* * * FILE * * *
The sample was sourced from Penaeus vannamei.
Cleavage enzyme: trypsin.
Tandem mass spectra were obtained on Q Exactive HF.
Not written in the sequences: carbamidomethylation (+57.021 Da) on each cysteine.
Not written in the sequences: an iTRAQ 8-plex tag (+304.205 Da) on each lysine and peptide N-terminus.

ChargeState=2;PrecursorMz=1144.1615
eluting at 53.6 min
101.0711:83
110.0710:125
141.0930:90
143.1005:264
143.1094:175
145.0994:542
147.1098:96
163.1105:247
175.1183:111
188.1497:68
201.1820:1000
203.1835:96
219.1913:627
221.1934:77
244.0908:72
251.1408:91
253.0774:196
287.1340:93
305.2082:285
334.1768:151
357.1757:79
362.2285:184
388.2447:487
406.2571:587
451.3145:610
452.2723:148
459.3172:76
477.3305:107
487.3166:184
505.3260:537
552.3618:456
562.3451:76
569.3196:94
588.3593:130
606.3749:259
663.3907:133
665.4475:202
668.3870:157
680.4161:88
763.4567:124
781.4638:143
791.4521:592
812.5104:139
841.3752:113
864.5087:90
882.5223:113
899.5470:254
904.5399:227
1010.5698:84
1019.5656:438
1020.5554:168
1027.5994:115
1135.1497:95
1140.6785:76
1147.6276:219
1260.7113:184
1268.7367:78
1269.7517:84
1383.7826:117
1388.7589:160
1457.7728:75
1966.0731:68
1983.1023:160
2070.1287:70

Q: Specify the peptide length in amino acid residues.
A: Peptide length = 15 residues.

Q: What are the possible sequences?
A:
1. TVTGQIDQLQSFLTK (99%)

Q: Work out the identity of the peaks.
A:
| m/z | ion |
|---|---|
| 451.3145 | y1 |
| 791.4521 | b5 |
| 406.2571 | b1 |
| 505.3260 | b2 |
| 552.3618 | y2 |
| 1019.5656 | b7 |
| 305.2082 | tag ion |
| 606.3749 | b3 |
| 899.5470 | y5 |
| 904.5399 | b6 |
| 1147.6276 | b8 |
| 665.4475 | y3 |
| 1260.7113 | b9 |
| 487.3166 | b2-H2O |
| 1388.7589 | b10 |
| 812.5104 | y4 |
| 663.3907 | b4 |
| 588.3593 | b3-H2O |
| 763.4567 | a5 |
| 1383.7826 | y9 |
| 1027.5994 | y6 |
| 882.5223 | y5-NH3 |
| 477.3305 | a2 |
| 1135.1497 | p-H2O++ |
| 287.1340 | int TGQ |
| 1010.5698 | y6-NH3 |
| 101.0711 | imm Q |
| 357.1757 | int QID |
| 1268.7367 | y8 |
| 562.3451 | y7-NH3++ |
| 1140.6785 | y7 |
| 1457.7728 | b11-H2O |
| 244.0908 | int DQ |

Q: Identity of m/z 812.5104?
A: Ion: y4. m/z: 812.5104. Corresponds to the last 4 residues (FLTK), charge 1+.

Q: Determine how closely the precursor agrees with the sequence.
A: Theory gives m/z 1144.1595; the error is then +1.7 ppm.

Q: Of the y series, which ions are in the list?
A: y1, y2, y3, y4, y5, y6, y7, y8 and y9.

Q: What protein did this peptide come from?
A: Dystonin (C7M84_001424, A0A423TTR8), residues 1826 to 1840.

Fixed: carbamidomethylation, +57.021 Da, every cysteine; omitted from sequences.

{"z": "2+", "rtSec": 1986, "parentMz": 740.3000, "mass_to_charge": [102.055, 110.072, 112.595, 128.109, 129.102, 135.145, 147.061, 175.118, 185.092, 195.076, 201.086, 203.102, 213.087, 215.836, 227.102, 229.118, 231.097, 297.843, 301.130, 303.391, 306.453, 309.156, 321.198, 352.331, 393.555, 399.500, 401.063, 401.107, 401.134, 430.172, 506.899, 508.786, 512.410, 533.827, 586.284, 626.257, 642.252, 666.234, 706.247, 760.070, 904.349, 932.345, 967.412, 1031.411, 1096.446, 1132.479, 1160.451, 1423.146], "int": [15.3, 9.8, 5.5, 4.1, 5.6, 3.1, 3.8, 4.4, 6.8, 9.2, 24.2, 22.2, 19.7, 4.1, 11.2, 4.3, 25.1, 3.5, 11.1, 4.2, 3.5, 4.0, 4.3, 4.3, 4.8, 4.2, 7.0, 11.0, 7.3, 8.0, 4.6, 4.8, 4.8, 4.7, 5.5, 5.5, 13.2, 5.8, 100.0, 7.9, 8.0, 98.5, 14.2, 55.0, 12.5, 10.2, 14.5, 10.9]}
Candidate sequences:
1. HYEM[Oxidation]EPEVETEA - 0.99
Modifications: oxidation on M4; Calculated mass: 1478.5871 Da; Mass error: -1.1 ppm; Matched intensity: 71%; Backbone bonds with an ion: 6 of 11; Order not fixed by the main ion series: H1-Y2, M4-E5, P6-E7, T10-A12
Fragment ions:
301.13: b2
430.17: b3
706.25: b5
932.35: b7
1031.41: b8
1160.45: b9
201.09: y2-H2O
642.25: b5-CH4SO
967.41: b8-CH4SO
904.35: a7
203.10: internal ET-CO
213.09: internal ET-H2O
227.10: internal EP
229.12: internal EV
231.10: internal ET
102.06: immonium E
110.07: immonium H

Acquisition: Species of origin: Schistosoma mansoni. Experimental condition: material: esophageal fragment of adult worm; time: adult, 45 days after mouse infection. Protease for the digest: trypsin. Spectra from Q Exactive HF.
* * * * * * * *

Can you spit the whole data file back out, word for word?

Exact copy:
The sample was sourced from Penaeus vannamei.
Cleavage enzyme: trypsin.
Tandem mass spectra were obtained on Q Exactive HF.
Not written in the sequences: carbamidomethylation (+57.021 Da) on each cysteine.
Not written in the sequences: an iTRAQ 8-plex tag (+304.205 Da) on each lysine and peptide N-terminus.

ChargeState=2;PrecursorMz=1144.1615
eluting at 53.6 min
101.0711:83
110.0710:125
141.0930:90
143.1005:264
143.1094:175
145.0994:542
147.1098:96
163.1105:247
175.1183:111
188.1497:68
201.1820:1000
203.1835:96
219.1913:627
221.1934:77
244.0908:72
251.1408:91
253.0774:196
287.1340:93
305.2082:285
334.1768:151
357.1757:79
362.2285:184
388.2447:487
406.2571:587
451.3145:610
452.2723:148
459.3172:76
477.3305:107
487.3166:184
505.3260:537
552.3618:456
562.3451:76
569.3196:94
588.3593:130
606.3749:259
663.3907:133
665.4475:202
668.3870:157
680.4161:88
763.4567:124
781.4638:143
791.4521:592
812.5104:139
841.3752:113
864.5087:90
882.5223:113
899.5470:254
904.5399:227
1010.5698:84
1019.5656:438
1020.5554:168
1027.5994:115
1135.1497:95
1140.6785:76
1147.6276:219
1260.7113:184
1268.7367:78
1269.7517:84
1383.7826:117
1388.7589:160
1457.7728:75
1966.0731:68
1983.1023:160
2070.1287:70

Q: Specify the peptide length in amino acid residues.
A: Peptide length = 15 residues.

Q: What are the possible sequences?
A:
1. TVTGQIDQLQSFLTK (99%)

Q: Work out the identity of the peaks.
A:
| m/z | ion |
|---|---|
| 451.3145 | y1 |
| 791.4521 | b5 |
| 406.2571 | b1 |
| 505.3260 | b2 |
| 552.3618 | y2 |
| 1019.5656 | b7 |
| 305.2082 | tag ion |
| 606.3749 | b3 |
| 899.5470 | y5 |
| 904.5399 | b6 |
| 1147.6276 | b8 |
| 665.4475 | y3 |
| 1260.7113 | b9 |
| 487.3166 | b2-H2O |
| 1388.7589 | b10 |
| 812.5104 | y4 |
| 663.3907 | b4 |
| 588.3593 | b3-H2O |
| 763.4567 | a5 |
| 1383.7826 | y9 |
| 1027.5994 | y6 |
| 882.5223 | y5-NH3 |
| 477.3305 | a2 |
| 1135.1497 | p-H2O++ |
| 287.1340 | int TGQ |
| 1010.5698 | y6-NH3 |
| 101.0711 | imm Q |
| 357.1757 | int QID |
| 1268.7367 | y8 |
| 562.3451 | y7-NH3++ |
| 1140.6785 | y7 |
| 1457.7728 | b11-H2O |
| 244.0908 | int DQ |

Q: Identity of m/z 812.5104?
A: Ion: y4. m/z: 812.5104. Corresponds to the last 4 residues (FLTK), charge 1+.

Q: Determine how closely the precursor agrees with the sequence.
A: Theory gives m/z 1144.1595; the error is then +1.7 ppm.

Q: Of the y series, which ions are in the list?
A: y1, y2, y3, y4, y5, y6, y7, y8 and y9.

Q: What protein did this peptide come from?
A: Dystonin (C7M84_001424, A0A423TTR8), residues 1826 to 1840.

Fixed: carbamidomethylation, +57.021 Da, every cysteine; omitted from sequences.

{"z": "2+", "rtSec": 1986, "parentMz": 740.3000, "mass_to_charge": [102.055, 110.072, 112.595, 128.109, 129.102, 135.145, 147.061, 175.118, 185.092, 195.076, 201.086, 203.102, 213.087, 215.836, 227.102, 229.118, 231.097, 297.843, 301.130, 303.391, 306.453, 309.156, 321.198, 352.331, 393.555, 399.500, 401.063, 401.107, 401.134, 430.172, 506.899, 508.786, 512.410, 533.827, 586.284, 626.257, 642.252, 666.234, 706.247, 760.070, 904.349, 932.345, 967.412, 1031.411, 1096.446, 1132.479, 1160.451, 1423.146], "int": [15.3, 9.8, 5.5, 4.1, 5.6, 3.1, 3.8, 4.4, 6.8, 9.2, 24.2, 22.2, 19.7, 4.1, 11.2, 4.3, 25.1, 3.5, 11.1, 4.2, 3.5, 4.0, 4.3, 4.3, 4.8, 4.2, 7.0, 11.0, 7.3, 8.0, 4.6, 4.8, 4.8, 4.7, 5.5, 5.5, 13.2, 5.8, 100.0, 7.9, 8.0, 98.5, 14.2, 55.0, 12.5, 10.2, 14.5, 10.9]}
Candidate sequences:
1. HYEM[Oxidation]EPEVETEA - 0.99
Modifications: oxidation on M4; Calculated mass: 1478.5871 Da; Mass error: -1.1 ppm; Matched intensity: 71%; Backbone bonds with an ion: 6 of 11; Order not fixed by the main ion series: H1-Y2, M4-E5, P6-E7, T10-A12
Fragment ions:
301.13: b2
430.17: b3
706.25: b5
932.35: b7
1031.41: b8
1160.45: b9
201.09: y2-H2O
642.25: b5-CH4SO
967.41: b8-CH4SO
904.35: a7
203.10: internal ET-CO
213.09: internal ET-H2O
227.10: internal EP
229.12: internal EV
231.10: internal ET
102.06: immonium E
110.07: immonium H

Acquisition: Species of origin: Schistosoma mansoni. Experimental condition: material: esophageal fragment of adult worm; time: adult, 45 days after mouse infection. Protease for the digest: trypsin. Spectra from Q Exactive HF.